On March 20, 2014, the Competition Bureau (the “Bureau”) released for public comment draft price maintenance enforcement guidelines. The draft guidelines are the Bureau’s first official statement regarding price maintenance since the decriminalization of price maintenance under the Competition Act (the “Act”). Through the decriminalization, the per se criminal offence was replaced with a civil offence, in which it is necessary to demonstrate that price maintenance conduct has had, is having or is likely to have an adverse effect on competition in a market in order to prove the offence. This change provides manufacturers and wholesalers with greater flexibility vis-à-vis their relationships with customers and other resellers of their products. The draft guidelines aim to provide guidance in this regard by describing the Bureau’s general approach to enforcing price maintenance, including common business practices such as minimum resale pricing, manufacturer-suggested resale pricing and minimum advertised pricing.

The Bureau has invited input regarding the draft guidelines by no later than June 2, 2014. This article provides the context for the draft guidelines, followed by the key highlights.

Background

Among the major 2009 amendments to the Act was the decriminalization of price maintenance conduct. The former criminal offence under section 61 of the Act was replaced with a new civil provision in section 76 of the Act. The former criminal provision was a per se price maintenance offence. In other words, it was a criminal offence to attempt to influence the price upwards or discourage price reduction without an onus to show a negative effect on competition. Under the new civil provision, it is necessary to demonstrate that price maintenance conduct has had, is having or is likely to have an adverse effect on competition in a market.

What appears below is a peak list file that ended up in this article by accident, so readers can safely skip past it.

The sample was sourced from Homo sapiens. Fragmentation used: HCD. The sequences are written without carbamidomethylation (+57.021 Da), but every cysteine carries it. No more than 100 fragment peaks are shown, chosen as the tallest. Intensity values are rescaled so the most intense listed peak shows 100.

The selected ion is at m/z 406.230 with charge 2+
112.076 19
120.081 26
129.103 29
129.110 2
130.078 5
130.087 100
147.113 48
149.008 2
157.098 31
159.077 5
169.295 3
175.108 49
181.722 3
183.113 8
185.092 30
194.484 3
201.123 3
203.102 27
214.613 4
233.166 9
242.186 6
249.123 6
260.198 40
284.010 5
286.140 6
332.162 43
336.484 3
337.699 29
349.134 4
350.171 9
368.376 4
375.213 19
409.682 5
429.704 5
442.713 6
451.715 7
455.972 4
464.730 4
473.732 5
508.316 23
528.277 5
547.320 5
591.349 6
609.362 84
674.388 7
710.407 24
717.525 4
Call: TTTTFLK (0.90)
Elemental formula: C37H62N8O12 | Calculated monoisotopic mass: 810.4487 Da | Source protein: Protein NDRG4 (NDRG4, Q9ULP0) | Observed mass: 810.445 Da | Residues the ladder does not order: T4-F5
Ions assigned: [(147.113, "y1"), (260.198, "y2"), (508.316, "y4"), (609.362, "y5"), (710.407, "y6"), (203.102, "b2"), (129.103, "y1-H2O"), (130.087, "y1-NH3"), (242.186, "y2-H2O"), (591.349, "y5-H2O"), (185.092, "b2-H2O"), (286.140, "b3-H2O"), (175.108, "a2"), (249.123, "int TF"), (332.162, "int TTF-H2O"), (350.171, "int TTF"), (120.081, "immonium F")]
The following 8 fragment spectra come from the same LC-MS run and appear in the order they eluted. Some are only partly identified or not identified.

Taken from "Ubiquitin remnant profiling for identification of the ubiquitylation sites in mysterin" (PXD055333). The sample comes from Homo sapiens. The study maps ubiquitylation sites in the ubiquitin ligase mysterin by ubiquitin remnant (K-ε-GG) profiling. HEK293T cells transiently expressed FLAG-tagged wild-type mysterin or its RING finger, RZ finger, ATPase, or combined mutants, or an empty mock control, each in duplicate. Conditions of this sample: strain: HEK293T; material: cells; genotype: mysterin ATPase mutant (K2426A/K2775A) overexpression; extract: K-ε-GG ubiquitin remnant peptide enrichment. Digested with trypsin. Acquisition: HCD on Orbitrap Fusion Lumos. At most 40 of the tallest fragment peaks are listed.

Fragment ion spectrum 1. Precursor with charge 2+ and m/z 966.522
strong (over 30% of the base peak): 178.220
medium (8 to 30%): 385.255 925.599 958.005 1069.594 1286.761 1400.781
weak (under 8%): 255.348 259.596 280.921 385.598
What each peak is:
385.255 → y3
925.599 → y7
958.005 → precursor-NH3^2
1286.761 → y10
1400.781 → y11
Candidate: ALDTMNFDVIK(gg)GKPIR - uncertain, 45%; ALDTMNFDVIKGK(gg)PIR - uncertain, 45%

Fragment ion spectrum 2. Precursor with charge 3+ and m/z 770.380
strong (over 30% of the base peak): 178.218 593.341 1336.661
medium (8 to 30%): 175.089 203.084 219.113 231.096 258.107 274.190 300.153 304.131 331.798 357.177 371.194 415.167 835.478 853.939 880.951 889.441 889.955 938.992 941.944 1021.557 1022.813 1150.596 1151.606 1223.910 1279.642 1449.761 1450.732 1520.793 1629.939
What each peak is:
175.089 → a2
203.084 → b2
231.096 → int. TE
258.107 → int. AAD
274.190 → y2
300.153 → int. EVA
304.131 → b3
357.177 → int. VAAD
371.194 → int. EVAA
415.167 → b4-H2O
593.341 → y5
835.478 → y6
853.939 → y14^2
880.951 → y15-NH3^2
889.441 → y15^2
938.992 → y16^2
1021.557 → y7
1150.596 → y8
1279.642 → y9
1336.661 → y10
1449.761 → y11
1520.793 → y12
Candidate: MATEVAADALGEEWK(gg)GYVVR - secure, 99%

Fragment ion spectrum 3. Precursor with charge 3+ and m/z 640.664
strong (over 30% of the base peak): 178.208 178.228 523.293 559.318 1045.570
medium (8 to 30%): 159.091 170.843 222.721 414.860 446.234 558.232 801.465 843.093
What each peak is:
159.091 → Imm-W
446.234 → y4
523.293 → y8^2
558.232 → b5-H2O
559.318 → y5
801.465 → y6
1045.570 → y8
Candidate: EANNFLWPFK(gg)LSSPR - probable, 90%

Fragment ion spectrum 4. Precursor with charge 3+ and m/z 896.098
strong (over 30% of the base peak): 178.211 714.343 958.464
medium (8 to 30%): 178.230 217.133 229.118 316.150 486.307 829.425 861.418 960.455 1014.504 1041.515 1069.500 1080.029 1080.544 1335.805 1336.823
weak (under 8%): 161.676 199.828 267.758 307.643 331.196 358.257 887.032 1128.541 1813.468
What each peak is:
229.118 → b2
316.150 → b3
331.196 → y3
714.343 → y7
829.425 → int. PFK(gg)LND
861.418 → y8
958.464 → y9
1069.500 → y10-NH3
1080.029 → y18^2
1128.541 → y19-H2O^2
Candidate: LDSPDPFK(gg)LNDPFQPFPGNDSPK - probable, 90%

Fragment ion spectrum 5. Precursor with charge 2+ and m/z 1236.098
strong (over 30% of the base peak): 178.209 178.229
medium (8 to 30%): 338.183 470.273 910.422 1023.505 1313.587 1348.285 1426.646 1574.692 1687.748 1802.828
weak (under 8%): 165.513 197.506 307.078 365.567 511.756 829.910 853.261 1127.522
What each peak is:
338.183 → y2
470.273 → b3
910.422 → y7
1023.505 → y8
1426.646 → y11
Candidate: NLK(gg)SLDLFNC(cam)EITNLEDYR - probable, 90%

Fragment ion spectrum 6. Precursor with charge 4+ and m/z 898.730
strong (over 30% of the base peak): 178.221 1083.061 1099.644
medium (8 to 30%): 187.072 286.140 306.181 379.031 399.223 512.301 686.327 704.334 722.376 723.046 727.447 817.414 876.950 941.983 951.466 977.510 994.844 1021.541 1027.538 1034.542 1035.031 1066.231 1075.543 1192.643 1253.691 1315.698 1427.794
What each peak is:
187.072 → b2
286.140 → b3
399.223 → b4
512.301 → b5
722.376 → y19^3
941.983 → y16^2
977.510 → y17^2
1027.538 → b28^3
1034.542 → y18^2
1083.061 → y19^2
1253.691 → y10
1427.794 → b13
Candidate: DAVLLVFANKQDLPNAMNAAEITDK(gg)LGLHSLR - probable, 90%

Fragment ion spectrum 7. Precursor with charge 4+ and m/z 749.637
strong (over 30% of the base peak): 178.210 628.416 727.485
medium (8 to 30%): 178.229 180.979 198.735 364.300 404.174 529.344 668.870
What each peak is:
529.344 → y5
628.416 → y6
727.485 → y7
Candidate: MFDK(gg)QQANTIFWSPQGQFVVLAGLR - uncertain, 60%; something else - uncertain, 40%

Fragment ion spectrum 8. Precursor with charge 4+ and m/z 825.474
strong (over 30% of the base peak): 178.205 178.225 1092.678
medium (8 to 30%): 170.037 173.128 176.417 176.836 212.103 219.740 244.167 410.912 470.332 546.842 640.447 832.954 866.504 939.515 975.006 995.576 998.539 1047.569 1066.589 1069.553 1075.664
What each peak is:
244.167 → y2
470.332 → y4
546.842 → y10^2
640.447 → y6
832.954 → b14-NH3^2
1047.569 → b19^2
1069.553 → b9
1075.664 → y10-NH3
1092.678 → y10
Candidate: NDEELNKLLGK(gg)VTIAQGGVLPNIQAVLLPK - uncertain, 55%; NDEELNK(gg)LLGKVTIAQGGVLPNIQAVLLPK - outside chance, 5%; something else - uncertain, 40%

Under section 76 of the Act, the Commissioner of Competition (or a private party granted leave under section 103.1 of the Act) may bring an application for relief to the Competition Tribunal (“Tribunal”). The Tribunal may make a remedial order (essentially injunctive in nature) in respect of three types of price maintenance conduct, described below, if it can be demonstrated that the conduct is having or is likely to have an adverse effect on competition in a market:

  1.  A person by agreement, threat, promise or any like means influences upward, or discourages the reduction of, the price at which the person’s customer, or any other person to whom the product comes for resale, supplies or offers to supply or advertises a product within Canada (subparagraph 76(1)(a)(i) of the Act).
  2. A person refuses to supply a product to or has otherwise discriminated against any person engaged in business in Canada because of the low-pricing policy of that other person or class of persons (subparagraph 76(1)(a)(ii)).
  3. A person by agreement, threat, promise or any like means induces a supplier, as a condition of doing business with the supplier, to refuse to supply a product to a person because of the low pricing policy of that person or class of persons (subsection 76(8)).

The Act does not permit the Tribunal to order financial penalties (only remedial orders). Further, the Act does not permit a court to award civil damages to private parties arising from a section 76 violation.

The Draft Guidelines

A full discussion of draft guidelines and their implications is beyond the scope of this article. The following, however, highlight some significant points: